Guarnier goes for broke on the Huy in Flèche Wallonne

American takes third in World Cup round

American Megan Guarnier was quietly - and arguably rightly - satisfied after she claimed a third place in the Flèche Wallonne, her highest finish in a World Cup. Although winner Anne Van Der Breggen (Rabo Liv) took a well-raced victory, Guanier, riding for rival Dutch squad Boels Dolmans, still managed to get on the podium despite an untimely mechanical issue, thanks to good team work.

“I had a bit of a problem with my wheel at the point where Anna [Van Der Breggen] got across,“ Guarnier told a small group of reporters close to the finish as she received congratulations for her teammates.

“It kind of happened slowly, but by the time I reacted on it she [Van Der Breggen] was there [up the road]. Then Evie [Evelyn Stevens] drove really hard to make the gap [to the leading break] as small as possible because there were two Rabos [Van der Breggen and Roxanne Knetemann] up there and that was going to stick.”

“So Evie rode hard out to the bottom of the climb and I just went full gas from the bottom and hoped to catch the podium,” she said.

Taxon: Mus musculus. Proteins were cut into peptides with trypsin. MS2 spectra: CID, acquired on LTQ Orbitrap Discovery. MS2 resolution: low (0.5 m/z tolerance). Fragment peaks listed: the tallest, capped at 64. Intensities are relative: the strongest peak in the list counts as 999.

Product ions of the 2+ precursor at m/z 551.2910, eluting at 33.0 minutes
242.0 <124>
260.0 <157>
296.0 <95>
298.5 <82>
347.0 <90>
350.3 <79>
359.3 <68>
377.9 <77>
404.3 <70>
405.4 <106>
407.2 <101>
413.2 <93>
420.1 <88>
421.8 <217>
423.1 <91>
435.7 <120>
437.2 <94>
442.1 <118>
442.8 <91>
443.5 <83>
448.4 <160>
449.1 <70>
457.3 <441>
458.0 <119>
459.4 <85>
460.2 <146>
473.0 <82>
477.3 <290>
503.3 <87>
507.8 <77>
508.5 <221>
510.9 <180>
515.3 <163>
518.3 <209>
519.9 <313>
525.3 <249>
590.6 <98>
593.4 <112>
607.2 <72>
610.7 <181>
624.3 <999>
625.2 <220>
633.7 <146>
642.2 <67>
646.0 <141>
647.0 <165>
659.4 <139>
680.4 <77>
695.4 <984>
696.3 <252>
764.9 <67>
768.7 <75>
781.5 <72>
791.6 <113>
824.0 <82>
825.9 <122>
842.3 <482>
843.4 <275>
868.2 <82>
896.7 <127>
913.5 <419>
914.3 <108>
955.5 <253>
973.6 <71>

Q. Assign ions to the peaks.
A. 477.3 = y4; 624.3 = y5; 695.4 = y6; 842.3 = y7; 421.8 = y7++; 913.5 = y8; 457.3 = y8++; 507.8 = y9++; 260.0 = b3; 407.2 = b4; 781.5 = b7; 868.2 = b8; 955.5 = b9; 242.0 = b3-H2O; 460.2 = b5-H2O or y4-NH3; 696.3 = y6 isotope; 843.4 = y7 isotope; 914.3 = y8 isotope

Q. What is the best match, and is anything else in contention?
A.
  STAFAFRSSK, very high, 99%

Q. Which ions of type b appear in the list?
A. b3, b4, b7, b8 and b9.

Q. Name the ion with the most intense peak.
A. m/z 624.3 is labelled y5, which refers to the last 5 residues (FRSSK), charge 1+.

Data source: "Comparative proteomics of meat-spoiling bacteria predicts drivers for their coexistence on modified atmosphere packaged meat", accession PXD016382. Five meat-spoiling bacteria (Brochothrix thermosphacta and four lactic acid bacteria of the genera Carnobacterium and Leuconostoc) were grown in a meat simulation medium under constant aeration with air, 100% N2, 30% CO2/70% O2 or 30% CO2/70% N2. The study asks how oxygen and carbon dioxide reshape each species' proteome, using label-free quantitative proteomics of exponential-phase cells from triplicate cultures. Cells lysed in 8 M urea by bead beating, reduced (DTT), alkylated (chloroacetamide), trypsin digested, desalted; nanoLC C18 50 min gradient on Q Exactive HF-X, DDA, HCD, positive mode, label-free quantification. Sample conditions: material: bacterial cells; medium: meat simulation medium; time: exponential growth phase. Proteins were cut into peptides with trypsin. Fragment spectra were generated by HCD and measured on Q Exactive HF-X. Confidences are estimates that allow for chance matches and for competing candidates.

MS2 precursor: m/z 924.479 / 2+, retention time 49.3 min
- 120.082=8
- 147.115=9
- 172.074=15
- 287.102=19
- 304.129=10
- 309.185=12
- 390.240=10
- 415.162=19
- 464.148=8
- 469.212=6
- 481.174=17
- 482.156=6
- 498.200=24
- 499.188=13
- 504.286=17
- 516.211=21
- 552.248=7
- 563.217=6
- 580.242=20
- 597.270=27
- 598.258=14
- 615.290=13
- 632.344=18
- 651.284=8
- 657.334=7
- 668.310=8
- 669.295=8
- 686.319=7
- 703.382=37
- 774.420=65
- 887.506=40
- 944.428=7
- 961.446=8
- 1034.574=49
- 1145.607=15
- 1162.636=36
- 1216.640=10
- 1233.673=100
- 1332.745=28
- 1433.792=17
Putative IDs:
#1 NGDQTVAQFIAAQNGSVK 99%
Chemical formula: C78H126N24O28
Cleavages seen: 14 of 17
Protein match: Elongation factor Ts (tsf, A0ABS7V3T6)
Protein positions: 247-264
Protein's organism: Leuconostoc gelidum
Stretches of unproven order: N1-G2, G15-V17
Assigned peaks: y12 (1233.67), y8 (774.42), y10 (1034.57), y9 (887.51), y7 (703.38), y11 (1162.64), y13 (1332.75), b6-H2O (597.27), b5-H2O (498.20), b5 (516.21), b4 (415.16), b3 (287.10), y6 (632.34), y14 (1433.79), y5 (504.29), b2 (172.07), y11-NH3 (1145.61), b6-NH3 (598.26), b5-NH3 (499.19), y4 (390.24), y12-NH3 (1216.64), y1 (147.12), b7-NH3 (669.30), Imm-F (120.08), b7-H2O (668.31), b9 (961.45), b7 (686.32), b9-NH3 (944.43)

“The Huy is really hard, I knew I had a job to do there because Evie and the teammates gave it [their own chances] up and it’s really steep. It gets to 250 metres to go and you think like ‘yeah it’s not even done yet’, so you’ve just got to keep pushing.”

“So the glass is half full - with the podium.”

Teammate Evelyn Stevens, sixth on the course, pointed out that the change to the course, which added the Côte de Cherave with 5.5km to go, made a difference. “The second last climb was good, it made things different, the group was a lot smaller,” Stevens said. An attack by their British teammate Lizzie Armistead on the Cherave also thinned out the pack.

“Megan and I were with the chase group then Anne Van Der Breggen - worthy winner - she dropped me off her wheel,” Stevens said.

“Then I said, ‘Megan I chase, you go for it’ and she went for it on the Mur. One of us had to commit, one of us had to work, one of us had to go.” And as a result, a podium place was finally there for the taking.

The result was one in a string of strong performances this season, which included a victory in the inaugural edition of Strade Bianche and a second place overall in the women's Tour of New Zealand. By virtue of her podium finish today, Guarnier fulfilled part of her country's criteria for an automatic nomination for the UCI Road World Championships.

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